Organ Pipe National Park

Organ Pipe National Park

About Me

I purchased "Sadie''s House On Wheels "in late 2007 and loved traveling in a motor home so much that I went on the road full time in late 2008. I started writing this blog to help me remember all the wonder places I have been and it allows me to share those places with my family and friends. Summer of 2013 I decided to hang up the keys for a while and moved back into my stick house. After nearly two years, I am on the road again.

Wednesday, July 13, 2011

The Henry Ford, July 6

One the way to the Henry Ford

They call it The Henry Ford Museum  but it is not just a museum  tracking the evolution of the automobile, it is a look at America from its beginnings to present day. The original ideal was to build a structure that would house Ford's fledgling collection and construction started in the 1930's.  It's 12 acres under one roof and is more like eight or more different museums, which is a little over whelming. We were told the Automobile in American Life was undergoing a complete makeover so I was sure our tour would be short.  Internet research suggested the place was big and AAA suggested allowing a minimum of 3 hours...both wrong.  The place is huge and it took a full day to see everything, even though the Automobile in American Life exhibit was closed. Towards the end of the day I was in brain overload and rushing through exhibits to see everything.

The museum is divided into "departments" each with its own theme.  We managed to see most everything, but my brain certainly didn't absorb all the museum had to offer. I'll try to paraphrase some of the exhibits.

Automobile in American Life:

There were old cars

lots of Model A-T
The above is an exhibit on putting together one of the earlier  Ford models.  Museum goers were encourage to participate and install some of the parts.  It's hard to see but the body is in the lower left and the two ladies in the upper right are getting ready to put the top on the body.

Then there was the Wiener Mobile.

The Made in American exhibit detailed evolution of manufacturing equipment.
There were looms
and machines for making screws
and drills
huge turbine engines for running the Ford plants.

Below is an old train made of hitching buggies together.

Then there was this different type of snow plow attached to a steam engine.

This contraption makes light bulbs and continued in service until the 1970's

This exhibit demonstrates how much energy it takes to make a light bulb work.

Liberty and Justice for All was an exceptional exhibit of American Democracy.  There was a detailed, but simple time line of American Democracy. The exhibit  included  Lincolns Chair that he was assassinated in and the Rosa Park Bus. It was really hard to photograph the time line so no photos here and the photo of Lincoln's chair didn't turn out will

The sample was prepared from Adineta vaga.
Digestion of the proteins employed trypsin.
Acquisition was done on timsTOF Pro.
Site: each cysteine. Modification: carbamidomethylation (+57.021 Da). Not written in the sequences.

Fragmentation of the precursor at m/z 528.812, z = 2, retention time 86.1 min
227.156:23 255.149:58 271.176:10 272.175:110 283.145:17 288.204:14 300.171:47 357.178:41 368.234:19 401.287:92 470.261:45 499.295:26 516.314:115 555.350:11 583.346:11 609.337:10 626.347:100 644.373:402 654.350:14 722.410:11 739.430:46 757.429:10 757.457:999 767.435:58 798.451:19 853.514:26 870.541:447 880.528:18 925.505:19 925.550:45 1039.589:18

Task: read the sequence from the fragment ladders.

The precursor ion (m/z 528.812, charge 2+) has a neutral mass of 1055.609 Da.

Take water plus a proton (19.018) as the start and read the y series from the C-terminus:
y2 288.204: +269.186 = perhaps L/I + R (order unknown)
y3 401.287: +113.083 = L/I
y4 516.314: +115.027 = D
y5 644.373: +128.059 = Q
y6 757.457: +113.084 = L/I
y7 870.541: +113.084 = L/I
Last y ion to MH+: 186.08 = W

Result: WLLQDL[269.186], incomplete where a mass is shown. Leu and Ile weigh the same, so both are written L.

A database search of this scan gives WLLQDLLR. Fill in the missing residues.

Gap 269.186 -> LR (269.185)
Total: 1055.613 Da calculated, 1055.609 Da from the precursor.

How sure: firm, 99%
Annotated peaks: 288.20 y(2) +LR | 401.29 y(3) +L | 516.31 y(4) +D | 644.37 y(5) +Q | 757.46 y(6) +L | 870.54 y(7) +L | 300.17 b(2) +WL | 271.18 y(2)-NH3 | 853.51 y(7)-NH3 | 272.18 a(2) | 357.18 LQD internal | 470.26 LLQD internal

Heroes of the Sky showed the evolution of the airplane.  I didn't know Ford manufactured airplanes.

There was even a modern prototype

as well as a model of the Wright brothers plane

The Agriculture exhibit included early agriculture equipment :

and more modern machinery

Fully Furnished explored different furnishings from the lat 1600's to present day along with a good sampling of Eames chairs. Below is an example of a chair made out of horns of some sort.  It doesn't look very comfortable.

Eames chairs are found everywhere today and represent utility and are fairly comfortable.

Your Place in Time explores everyday artifacts of American life by decade and includes the Dymaxion House.  Only one prototype of The Dymaxion House was built.  The concept was to provide affordable housing for WWII vets returning from the war.  Fuller's had a hard time getting financing for the project and traditional mass produced housing continued on.  The idea was maximizing storage and stream lining living spaces...much like our RVs.

The walls pushed down to reveal windows
The stove, sink, refrigerator were all one unit
Nice cozy living room
Other parts of the My Time exhibit included old record players and printers.  I remember these:

How about an old Apple 2c computer from the 80's.  I remember this one.
The card phone was suppose to make dialing much easier, but you had to remember which card to use to dial.  I used one when I worked for an attorney many years ago...what a pain!!

The Museum Gallery provided a detailed exhibit of the Civil War Soldiers.  Photographs were not allowed in the exhibit.  I'm not sure why, because the rest of the Henry Ford allowed photos without restriction. The exhibit was very detailed and personalized many of the soldiers who fought in the war.

In addition to the main exhibits there were smaller exhibits which included clocks, jewelry, silver and pewter and an IMAX theater.

The crowds were starting to thin out about closing time and I was rushing through the exhibits hoping not to miss anything.  We had purchased a combo ticket which also includes Greenfield Village, an 80 acre theme park depicting more of Ford's collection of homes and Americana.  Its a good thing the ticket is good for a year, so we may wait a few days to return to the Ford complex.  I think my brain needs a little rest.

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